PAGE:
The Last Jedi is a Failure, Part 5 – The Mouse Is Hungry

This has been an overlong analysis, but now it finally pays off.  What was the purpose of this film?  Why was it actually made, and why was it made so seemingly incompetently?  What did Disney hope to gain from it all?  Was it just a marketing endeavor?  Was the virtue signalling just the cherry on top?  Not exactly.  The Mouse is a bit more sinister than that. Continue reading “The Last Jedi is a Failure, Part 5 – The Mouse Is Hungry”

The Last Jedi is a Failure, Part 4 – The Moron with a Thousand Faces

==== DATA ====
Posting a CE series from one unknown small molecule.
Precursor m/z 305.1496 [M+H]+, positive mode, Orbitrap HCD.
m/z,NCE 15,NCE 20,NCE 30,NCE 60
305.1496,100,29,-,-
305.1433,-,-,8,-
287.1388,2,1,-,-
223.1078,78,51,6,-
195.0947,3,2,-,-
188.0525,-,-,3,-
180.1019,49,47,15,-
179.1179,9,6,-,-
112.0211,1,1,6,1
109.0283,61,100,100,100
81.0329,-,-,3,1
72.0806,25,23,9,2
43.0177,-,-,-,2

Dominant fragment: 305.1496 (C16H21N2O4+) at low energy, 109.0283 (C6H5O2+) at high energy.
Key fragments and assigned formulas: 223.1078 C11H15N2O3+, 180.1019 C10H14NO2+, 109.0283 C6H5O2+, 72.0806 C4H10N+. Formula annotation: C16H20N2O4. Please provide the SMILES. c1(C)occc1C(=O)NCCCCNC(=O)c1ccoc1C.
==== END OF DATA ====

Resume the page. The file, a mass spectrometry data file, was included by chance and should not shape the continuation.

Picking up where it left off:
George Lucas somewhat autistically based his original Star Wars storyline on a well-known piece of pop-critique by Joseph Campbell, with Luke Skywalker being the locus of the action and ultimate hero of the saga.  He’s a little dimwitted but ultimately good, and he rises to becoming great, in every sense of the word.  Unfortunately, The Last Jedi was written by people who spent more time learning about postmodern subversion techniques by frequenting fanfiction websites than they did studying literature or mythologies, so instead of Luke having matured into a wise old mentor figure, we’re left with this retarded Diogenes knock-off who’s apparently a moron. Continue reading “The Last Jedi is a Failure, Part 4 – The Moron with a Thousand Faces”